CrossRef Full Text | Google Scholar

47. Committee on Public Health Strategies to Improve Health IoM. For the Public's Health: Investing in a Healthier Future. Washington, DC: National Academies Press (2012).

PubMed Abstract | Google Scholar

48. Campos NF, Giovannoni F. Lobbying, corruption and political influence. Public Choice. (2007) 131:1–21. doi: 10.1007/s11127-006-9102-4

CrossRef Full Text | Google Scholar

49. Potters J, Sloof R. Interest groups: A survey of empirical models that try to assess their influence. Eur J Politic Econ. (1996) 12:403–42. doi: 10.1016/S0176-2680(96)00008-0

CrossRef Full Text | Google Scholar

50. Smith RA. Interest group influence in the U.S. congress. Legis Stud Q. (1995) 20:89–139. doi: 10.2307/440151

CrossRef Full Text | Google Scholar

51. Wright JR. Contributions, lobbying, and committee voting in the U.S. house of representatives. Am Politic Sci Rev. (1990) 84:417–38. doi: 10.2307/1963527

CrossRef Full Text | Google Scholar

52. Vargas AJ, Schully SD, Villani J, Ganoza Caballero L, Murray DM. Assessment of prevention research measuring leading risk factors and causes of mortality and disability supported by the US National Institutes of Health. JAMA Netw Open. (2019) 2:e1914718. doi: 10.1001/jamanetworkopen.2019.14718

CrossRef Full Text | Google Scholar

53. Leider JP, Resnick B, Kass N. Tradeoffs in resource allocation at State Health Agencies. J Public Health Manage Pract. (2014) 20:566–79. doi: 10.1097/PHH.0000000000000055

PubMed Abstract | CrossRef Full Text | Google Scholar

54. Danaei G, Ding EL, Mozaffarian D, Taylor B, Rehm J, Murray CJL, et al. The preventable causes of death in the United States: comparative risk assessment of dietary, lifestyle, and metabolic risk factors. PLoS Med. (2009) 6:1–23. doi: 10.1371/journal.pmed.1000058

PubMed Abstract | CrossRef Full Text | Google Scholar

55. National Health Expenditures by type of Service Source of funds, CY, 1960–2017,. (2018). Available online at: https://www.cms.gov/research-statistics-data-and-systems/statistics-trends-and-reports/nationalhealthexpenddata/nationalhealthaccountshistorical.html (accessed May 14, 2019).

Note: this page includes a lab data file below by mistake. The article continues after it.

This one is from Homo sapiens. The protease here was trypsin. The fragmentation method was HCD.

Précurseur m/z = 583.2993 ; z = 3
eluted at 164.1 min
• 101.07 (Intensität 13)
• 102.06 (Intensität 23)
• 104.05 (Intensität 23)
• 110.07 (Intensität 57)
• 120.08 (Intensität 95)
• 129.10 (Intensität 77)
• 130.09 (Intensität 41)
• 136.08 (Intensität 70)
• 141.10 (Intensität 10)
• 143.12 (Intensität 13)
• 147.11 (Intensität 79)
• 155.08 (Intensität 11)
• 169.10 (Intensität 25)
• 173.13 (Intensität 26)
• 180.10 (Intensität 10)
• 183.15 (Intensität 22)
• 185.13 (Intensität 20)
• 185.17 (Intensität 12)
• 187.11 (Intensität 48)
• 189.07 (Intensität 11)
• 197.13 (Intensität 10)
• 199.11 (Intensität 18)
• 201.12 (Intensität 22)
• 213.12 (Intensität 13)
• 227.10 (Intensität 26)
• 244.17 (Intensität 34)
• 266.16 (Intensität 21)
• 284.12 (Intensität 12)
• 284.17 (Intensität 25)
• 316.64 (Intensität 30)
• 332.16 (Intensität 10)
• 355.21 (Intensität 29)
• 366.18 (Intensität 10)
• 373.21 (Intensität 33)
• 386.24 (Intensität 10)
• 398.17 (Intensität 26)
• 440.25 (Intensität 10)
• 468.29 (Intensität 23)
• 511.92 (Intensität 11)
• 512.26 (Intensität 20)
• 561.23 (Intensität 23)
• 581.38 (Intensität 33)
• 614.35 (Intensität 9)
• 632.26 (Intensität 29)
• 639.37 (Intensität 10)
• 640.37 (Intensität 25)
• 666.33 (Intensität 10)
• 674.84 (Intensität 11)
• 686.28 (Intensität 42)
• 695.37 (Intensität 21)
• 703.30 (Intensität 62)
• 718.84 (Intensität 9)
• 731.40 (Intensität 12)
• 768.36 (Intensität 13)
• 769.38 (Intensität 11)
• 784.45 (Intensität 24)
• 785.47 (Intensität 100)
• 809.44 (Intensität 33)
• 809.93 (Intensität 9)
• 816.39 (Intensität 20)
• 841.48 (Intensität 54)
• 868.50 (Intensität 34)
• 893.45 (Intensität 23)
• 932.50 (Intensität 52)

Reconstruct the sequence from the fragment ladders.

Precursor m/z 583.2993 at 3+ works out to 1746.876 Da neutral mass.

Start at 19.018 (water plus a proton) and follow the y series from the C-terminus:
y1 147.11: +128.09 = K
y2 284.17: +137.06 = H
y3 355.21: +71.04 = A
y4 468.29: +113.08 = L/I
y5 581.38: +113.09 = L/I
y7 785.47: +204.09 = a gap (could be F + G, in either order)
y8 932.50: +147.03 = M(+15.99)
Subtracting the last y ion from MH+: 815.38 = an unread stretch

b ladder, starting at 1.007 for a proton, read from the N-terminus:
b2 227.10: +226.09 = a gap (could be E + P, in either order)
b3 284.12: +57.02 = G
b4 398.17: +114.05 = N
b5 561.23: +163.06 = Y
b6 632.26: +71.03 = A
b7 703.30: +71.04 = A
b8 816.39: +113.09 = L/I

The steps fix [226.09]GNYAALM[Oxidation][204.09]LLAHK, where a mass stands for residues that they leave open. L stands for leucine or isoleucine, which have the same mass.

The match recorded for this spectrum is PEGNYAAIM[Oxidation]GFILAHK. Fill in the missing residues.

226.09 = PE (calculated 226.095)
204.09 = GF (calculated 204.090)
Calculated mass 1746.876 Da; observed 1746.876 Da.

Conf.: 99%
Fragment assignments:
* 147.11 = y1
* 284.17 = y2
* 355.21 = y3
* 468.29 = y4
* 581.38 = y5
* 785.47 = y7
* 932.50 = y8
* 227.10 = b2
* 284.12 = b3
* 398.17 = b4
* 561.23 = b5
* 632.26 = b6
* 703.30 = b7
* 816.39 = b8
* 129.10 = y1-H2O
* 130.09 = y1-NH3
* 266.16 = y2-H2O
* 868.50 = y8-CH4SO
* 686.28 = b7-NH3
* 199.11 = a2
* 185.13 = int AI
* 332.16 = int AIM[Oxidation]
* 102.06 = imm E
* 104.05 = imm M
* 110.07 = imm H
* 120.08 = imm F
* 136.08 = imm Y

Google Scholar

56. Mencken H. Developing and prioritizing intervention options. In: Brownson RC, Baker EA, Left TL, Gillespie KN, True WR, editors. Evidence-Based Public Health. New York, NY: Oxford University Press (2010). p. 178. doi: 10.1093/acprof:oso/9780195397895.003.0008

CrossRef Full Text | Google Scholar

57. McGinnis JM. Does proof matter? Why strong evidence sometimes yields weak action. Am J Health Promot. (2001) 15:391–6. doi: 10.4278/0890-1171-15.5.391

PubMed Abstract | CrossRef Full Text | Google Scholar

58. Oliver K, Cairney P. The dos and don'ts of influencing policy: a systematic review of advice to academics. Palgrave Commun. (2019) 5:21. doi: 10.1057/s41599-019-0232-y

CrossRef Full Text | Google Scholar

59. Nutley SM, Walter I, Davies HTO. Using Evidence: How Research Can Inform Public Services. 1 ed. Bristol, UK: Bristol University Press (2007).

Google Scholar

60. Brownson RC, Eyler AA, Harris JK, Moore JB, Tabak RG. Getting the word out: new approaches for disseminating public health science. J Public Health Manage Pract. (2018) 24:102–11. doi: 10.1097/PHH.0000000000000673

PubMed Abstract | CrossRef Full Text | Google Scholar

Keywords: actual causes of death, prioritization, resource allocation, media, policy, funding

Citation: Pilar MR, Eyler AA, Moreland-Russell S and Brownson RC (2020) Actual Causes of Death in Relation to Media, Policy, and Funding Attention: Examining Public Health Priorities. Front. Public Health 8:279. doi: 10.3389/fpubh.2020.00279

Received: 24 March 2020; Accepted: 28 May 2020;
Published: 07 July 2020.

Edited by:

Simone Rauscher Singh, University of Michigan, United States

Reviewed by:

Georgi Iskrov, Plovdiv Medical University, Bulgaria
Julia Stafford, Cancer Council Western Australia, Australia

Copyright © 2020 Pilar, Eyler, Moreland-Russell and Brownson. This is an open-access article distributed under the terms of the Creative Commons Attribution License (CC BY). The use, distribution or reproduction in other forums is permitted, provided the original author(s) and the copyright owner(s) are credited and that the original publication in this journal is cited, in accordance with accepted academic practice. No use, distribution or reproduction is permitted which does not comply with these terms.

*Correspondence: Meagan R. Pilar, meagan.pilar@wustl.edu